“It’s just getting started,” Sung-Chu says. “We’re just at the brink of something big. We are nowhere near the true potential of AI.”
One lofty goal: helping make the process of choosing benefits less daunting.
Open enrollment often conjures up dread for employees. Workers say they hate selecting benefits as much as they hate asking for a raise, almost as much as renewing their driver’s license or passport, and even more than talking about their weight, according to recent MetLife research.
“Employees rarely engage with their benefits outside of the two-week open-enrollment period,” Malme says. “With so many options to choose from–including healthcare, financial [options] and numerous other insurance products, even lifestyle benefits–employees are overwhelmed by the options and confused about what benefits are best for them.”
One in five workers spends only a few minutes reviewing benefits offered by their employer before making a decision, MetLife reports, and the majority would rather do more undesirable tasks than study their benefits choices.
Other research has found similar results. For example, Businessolver found that 30% of employees admit they are confused by their benefits. Meanwhile, just 9% of employees understand the terms “health-plan premium,” “health-plan deductible,” “out-of-pocket maximum” and “coinsurance,” according to UnitedHealthcare.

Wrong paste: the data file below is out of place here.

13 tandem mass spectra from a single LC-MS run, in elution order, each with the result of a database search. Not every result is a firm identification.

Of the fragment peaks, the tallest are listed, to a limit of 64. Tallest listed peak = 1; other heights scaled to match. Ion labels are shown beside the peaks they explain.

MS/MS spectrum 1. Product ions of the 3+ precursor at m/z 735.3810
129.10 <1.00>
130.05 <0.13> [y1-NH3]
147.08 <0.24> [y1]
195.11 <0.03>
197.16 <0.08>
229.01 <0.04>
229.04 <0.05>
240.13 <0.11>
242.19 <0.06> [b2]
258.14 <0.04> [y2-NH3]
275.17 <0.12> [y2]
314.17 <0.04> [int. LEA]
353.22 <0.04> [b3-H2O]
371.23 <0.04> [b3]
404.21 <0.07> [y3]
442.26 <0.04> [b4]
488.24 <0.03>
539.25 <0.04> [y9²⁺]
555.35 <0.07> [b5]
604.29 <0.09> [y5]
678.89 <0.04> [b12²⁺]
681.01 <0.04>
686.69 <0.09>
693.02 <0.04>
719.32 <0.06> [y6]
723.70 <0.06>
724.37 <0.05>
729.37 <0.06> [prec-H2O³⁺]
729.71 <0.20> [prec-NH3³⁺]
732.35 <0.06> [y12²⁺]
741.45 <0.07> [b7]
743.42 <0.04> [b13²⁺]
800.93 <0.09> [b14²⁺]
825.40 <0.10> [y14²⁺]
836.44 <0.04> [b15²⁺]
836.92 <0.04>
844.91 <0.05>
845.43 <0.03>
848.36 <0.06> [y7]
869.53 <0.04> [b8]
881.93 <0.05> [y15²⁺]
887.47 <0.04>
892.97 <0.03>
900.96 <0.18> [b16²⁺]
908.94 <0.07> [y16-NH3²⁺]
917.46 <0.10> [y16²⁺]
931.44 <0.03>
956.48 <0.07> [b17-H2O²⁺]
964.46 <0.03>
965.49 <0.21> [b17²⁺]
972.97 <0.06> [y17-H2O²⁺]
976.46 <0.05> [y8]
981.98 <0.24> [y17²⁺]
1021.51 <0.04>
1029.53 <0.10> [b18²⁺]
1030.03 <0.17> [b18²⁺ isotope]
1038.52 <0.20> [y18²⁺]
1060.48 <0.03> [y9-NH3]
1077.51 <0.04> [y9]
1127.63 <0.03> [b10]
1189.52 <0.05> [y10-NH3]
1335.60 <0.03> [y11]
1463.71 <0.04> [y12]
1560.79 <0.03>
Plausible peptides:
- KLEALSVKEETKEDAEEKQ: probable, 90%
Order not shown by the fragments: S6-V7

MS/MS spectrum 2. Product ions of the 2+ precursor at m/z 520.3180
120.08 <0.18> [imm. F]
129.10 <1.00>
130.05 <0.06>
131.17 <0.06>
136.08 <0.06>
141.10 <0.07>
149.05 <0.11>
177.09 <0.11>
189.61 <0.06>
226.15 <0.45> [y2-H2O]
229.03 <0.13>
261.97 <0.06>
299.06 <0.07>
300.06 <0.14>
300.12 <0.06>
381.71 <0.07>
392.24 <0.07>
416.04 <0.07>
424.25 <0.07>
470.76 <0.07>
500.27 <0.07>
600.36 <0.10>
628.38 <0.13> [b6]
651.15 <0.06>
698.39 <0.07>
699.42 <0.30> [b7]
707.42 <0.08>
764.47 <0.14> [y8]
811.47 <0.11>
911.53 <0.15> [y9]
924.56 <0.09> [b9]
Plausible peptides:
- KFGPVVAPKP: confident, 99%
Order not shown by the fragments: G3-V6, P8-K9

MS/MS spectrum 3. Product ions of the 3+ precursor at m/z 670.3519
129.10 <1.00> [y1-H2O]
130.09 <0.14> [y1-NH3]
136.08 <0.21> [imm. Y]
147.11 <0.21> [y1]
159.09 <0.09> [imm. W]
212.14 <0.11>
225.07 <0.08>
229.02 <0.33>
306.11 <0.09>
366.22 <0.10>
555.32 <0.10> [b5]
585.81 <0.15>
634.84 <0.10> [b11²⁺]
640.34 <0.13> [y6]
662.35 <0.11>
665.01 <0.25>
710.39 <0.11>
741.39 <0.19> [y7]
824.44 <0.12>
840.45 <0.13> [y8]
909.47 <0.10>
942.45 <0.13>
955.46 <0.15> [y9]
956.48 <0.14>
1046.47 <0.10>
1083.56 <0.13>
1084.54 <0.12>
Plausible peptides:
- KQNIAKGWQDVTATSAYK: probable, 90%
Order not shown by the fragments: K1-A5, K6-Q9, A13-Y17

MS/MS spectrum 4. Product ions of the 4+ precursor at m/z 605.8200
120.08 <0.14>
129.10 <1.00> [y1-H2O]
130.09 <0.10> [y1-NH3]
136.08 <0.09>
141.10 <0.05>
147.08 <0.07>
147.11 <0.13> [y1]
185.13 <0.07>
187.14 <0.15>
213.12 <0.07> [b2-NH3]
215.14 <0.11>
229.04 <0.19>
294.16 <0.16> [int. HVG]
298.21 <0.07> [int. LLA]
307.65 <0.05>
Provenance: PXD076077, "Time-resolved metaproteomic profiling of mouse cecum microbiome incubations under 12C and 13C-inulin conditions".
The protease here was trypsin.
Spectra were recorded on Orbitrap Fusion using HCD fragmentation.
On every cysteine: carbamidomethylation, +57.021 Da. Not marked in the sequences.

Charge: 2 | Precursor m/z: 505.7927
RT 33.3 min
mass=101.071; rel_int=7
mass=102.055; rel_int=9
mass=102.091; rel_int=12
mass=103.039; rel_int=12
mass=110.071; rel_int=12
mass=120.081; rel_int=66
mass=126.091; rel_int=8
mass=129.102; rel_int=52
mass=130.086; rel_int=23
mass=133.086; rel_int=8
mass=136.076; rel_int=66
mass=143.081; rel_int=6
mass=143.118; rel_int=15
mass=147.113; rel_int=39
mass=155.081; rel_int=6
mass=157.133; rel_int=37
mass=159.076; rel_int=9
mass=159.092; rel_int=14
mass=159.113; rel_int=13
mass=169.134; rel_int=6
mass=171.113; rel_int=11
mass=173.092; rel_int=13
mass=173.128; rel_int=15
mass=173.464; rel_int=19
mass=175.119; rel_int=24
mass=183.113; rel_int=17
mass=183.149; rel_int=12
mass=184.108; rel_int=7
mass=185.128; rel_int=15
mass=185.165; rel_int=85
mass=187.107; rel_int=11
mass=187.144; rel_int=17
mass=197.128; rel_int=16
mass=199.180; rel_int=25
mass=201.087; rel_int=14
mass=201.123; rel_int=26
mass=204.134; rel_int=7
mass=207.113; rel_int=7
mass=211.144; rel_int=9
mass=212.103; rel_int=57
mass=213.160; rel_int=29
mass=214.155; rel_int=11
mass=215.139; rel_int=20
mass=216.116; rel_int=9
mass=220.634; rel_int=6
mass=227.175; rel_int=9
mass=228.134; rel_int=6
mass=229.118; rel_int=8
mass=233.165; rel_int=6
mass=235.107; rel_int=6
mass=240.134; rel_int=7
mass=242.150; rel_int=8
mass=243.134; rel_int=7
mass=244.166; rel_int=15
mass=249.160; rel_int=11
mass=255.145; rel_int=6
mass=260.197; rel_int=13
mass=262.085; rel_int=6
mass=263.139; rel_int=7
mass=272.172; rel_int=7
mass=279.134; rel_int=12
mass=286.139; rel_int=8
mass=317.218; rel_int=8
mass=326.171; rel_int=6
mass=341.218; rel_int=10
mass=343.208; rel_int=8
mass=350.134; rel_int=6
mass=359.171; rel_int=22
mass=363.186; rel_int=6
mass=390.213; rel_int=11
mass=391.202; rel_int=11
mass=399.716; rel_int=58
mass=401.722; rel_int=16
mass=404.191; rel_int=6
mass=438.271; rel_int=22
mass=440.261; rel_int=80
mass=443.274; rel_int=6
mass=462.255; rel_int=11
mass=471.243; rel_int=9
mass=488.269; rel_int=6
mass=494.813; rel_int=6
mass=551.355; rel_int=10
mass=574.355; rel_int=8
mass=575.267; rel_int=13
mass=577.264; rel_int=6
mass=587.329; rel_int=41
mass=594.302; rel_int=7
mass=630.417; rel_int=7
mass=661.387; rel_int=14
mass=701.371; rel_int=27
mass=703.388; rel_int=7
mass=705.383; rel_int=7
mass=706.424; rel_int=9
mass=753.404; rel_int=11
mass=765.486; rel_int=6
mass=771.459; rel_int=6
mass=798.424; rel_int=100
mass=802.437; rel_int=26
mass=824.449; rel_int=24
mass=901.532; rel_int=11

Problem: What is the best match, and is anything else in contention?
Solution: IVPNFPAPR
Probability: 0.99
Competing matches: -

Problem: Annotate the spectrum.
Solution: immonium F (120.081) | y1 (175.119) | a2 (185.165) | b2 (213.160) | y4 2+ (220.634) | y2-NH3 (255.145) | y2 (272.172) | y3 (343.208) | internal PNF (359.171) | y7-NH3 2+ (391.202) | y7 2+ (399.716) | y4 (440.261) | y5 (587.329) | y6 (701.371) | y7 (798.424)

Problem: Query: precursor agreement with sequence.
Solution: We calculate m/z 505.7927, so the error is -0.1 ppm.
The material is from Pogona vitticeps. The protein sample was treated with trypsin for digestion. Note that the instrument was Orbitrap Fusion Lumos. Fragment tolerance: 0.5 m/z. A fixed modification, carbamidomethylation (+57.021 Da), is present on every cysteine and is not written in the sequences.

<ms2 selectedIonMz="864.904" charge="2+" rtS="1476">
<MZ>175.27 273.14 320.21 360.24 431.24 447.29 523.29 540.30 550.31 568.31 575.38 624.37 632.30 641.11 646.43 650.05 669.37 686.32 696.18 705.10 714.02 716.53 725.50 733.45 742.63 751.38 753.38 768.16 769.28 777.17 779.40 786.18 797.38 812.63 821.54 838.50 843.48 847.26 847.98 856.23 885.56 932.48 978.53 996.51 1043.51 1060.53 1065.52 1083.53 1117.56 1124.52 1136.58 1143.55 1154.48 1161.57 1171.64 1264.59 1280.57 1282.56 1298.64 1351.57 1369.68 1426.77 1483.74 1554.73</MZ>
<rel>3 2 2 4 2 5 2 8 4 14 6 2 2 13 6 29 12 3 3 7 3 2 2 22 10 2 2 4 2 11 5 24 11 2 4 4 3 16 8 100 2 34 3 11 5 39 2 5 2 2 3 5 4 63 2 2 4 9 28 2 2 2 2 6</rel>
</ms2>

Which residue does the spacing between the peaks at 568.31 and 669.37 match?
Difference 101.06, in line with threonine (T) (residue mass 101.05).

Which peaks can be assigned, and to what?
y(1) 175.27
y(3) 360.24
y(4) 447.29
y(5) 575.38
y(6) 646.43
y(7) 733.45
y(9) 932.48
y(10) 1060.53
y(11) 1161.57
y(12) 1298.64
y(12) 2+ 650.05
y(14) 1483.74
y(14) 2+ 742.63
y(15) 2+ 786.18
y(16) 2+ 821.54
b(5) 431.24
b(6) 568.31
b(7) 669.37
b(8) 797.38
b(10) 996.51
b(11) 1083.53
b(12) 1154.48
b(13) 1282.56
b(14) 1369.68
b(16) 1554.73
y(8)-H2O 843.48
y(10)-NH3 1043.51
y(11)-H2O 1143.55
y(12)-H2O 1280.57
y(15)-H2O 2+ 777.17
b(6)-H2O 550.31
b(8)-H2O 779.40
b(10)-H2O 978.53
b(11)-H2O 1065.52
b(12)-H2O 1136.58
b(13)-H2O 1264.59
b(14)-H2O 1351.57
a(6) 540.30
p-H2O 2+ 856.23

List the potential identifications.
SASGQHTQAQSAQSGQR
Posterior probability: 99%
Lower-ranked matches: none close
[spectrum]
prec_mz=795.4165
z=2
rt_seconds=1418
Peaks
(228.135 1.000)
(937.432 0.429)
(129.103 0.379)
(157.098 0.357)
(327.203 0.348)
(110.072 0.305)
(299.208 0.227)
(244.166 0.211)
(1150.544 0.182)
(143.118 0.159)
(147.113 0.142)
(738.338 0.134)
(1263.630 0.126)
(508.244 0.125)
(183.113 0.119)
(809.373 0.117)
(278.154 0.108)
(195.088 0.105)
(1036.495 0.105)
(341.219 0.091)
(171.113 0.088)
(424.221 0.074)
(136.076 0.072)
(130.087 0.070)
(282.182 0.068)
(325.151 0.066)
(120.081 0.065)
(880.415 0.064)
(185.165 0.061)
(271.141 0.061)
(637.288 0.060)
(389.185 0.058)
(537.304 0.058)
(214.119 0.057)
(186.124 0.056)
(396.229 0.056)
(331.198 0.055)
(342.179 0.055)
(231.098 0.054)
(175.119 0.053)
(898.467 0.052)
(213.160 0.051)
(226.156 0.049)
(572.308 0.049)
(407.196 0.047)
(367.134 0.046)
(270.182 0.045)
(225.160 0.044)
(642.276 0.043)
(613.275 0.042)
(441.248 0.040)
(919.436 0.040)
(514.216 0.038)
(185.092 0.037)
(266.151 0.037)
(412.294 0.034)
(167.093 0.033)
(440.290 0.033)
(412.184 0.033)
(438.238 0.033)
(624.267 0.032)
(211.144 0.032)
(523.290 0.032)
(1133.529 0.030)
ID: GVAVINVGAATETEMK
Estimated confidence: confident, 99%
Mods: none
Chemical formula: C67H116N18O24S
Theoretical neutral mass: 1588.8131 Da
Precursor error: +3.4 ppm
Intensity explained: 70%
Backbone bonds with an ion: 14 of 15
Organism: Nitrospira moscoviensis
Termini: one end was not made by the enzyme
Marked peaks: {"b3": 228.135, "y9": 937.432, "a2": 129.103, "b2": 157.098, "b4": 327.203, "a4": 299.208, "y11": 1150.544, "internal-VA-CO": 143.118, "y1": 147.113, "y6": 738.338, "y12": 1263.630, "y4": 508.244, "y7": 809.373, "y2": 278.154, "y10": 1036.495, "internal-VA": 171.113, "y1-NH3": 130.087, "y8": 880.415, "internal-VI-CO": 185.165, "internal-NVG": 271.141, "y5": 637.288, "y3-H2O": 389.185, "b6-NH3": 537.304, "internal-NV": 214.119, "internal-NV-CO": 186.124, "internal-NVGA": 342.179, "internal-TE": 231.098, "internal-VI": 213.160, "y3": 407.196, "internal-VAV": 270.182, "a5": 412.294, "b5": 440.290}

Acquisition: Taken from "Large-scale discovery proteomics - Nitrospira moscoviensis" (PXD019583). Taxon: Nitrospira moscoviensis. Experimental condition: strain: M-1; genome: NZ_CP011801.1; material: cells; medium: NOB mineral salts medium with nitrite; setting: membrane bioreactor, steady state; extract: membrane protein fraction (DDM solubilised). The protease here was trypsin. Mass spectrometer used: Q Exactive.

Technology that puts some of that information at employees’ fingertips–and gives them recommendations in the process–could have the potential to change those dire statistics.
“Integrating AI into the process helps take the buyer’s remorse, fear and confusion out of the equation by offering suggestions based on years of historical and predictive data,” Malme says. BenefitSAIGE, he says, does this by allowing employees to review unbiased suggestions and see the data–”or the why,” he says–behind the options before they select their benefits.
“AI is transforming benefits from a passive, once-a-year, confusing event to a continuous, year-round experience,” Malme says. “With resources like an always-on chatbot and mobile application to assist in the decision process, consumers can rest assured that they will receive timely, personal smart insights required to support their benefits decisions.”